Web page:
Tactics and Statistics

Similarly to Parker, O’Neil plays a 4-2-3-1 formation, which worked well during their charge to automatic promotion last season. However, it can easily be adapted to a 3-4-2-1, 4-3-3 or a 4-5-1 when attacking or defending, and this is something which O’Neil would’ve noted during his time as assistant manager.

Playing a high-pressing game, each player works hard to run at opposition players and try to win the ball as quickly as possible, helped by having a small pitch at home. Unfortunately, this also means their press can be beaten by just a couple of good passes and find themselves vulnerable at the back.

The Cherries rank 20th in possession with an average of 38.1%, which is unlikely to change as they look to soak up pressure and break on the counterattack. O’Neil’s men also find themselves bottom in gig chances created with 17 and on total shots per game with 8.1. However, this highlights their ability to take some of the few opportunities they do create as they look to climb away from danger.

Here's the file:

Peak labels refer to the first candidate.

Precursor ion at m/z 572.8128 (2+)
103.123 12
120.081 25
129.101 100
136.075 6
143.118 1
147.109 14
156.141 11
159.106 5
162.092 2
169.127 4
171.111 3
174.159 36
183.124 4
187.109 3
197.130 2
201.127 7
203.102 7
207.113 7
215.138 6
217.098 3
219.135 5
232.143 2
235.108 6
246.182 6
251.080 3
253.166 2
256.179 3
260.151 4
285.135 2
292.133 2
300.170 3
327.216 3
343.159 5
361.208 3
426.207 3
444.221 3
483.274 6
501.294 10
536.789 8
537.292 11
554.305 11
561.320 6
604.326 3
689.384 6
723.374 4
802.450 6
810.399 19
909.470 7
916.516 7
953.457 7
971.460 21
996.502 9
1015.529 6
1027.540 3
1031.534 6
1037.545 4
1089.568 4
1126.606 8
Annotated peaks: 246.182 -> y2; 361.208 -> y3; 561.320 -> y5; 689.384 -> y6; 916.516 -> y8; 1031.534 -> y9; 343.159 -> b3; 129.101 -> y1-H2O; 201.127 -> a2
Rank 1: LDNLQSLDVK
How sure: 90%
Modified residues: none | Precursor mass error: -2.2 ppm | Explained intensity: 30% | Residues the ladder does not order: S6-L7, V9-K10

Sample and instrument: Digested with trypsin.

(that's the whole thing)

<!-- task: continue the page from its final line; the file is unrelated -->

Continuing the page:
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Bournemouth do top the table in two things, though, and that’s in clearances per game with 25.3 and conceding penalties with five given away, showing once again the amount of pressure their willing to take in and how it has cost them when challenging for the ball in the 18-yard box. The penalty record, in particular, needs working on to avoid throwing away valuable points.

However, despite all the tactics and statistics available, they only tell half the story. The other half is on the pitch, and if O’Neil isn’t happy with the quality of his players, then he might look to dip into the transfer market and find good acquisitions who are up for the relegation dogfight.

Whatever O’Neil decides to do once the season resumes, there’s no doubt the 39-year-old has a big job. However, suppose he can keep the side’s good performances of late going and work to make the defence more resolute during the campaign’s second half. In that case, he is the right man to keep Bournemouth in the Premier League and build the foundations for longevity in the top flight.